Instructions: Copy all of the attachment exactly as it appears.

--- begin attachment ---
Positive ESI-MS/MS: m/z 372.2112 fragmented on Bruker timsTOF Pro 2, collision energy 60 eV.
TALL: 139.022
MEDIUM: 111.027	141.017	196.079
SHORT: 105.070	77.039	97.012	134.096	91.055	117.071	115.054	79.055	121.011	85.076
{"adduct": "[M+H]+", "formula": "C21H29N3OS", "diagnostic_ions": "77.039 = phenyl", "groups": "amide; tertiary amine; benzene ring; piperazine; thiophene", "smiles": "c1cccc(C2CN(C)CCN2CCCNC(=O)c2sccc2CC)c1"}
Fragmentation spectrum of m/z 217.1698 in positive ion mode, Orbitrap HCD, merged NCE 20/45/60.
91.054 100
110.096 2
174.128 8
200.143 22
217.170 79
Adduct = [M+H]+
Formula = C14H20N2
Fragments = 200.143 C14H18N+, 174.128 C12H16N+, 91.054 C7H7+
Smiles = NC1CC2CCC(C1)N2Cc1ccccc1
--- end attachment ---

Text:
Positive ESI-MS/MS: m/z 372.2112 fragmented on Bruker timsTOF Pro 2, collision energy 60 eV.
TALL: 139.022
MEDIUM: 111.027	141.017	196.079
SHORT: 105.070	77.039	97.012	134.096	91.055	117.071	115.054	79.055	121.011	85.076
{"adduct": "[M+H]+", "formula": "C21H29N3OS", "diagnostic_ions": "77.039 = phenyl", "groups": "amide; tertiary amine; benzene ring; piperazine; thiophene", "smiles": "c1cccc(C2CN(C)CCN2CCCNC(=O)c2sccc2CC)c1"}
Fragmentation spectrum of m/z 217.1698 in positive ion mode, Orbitrap HCD, merged NCE 20/45/60.
91.054 100
110.096 2
174.128 8
200.143 22
217.170 79
Adduct = [M+H]+
Formula = C14H20N2
Fragments = 200.143 C14H18N+, 174.128 C12H16N+, 91.054 C7H7+
Smiles = NC1CC2CCC(C1)N2Cc1ccccc1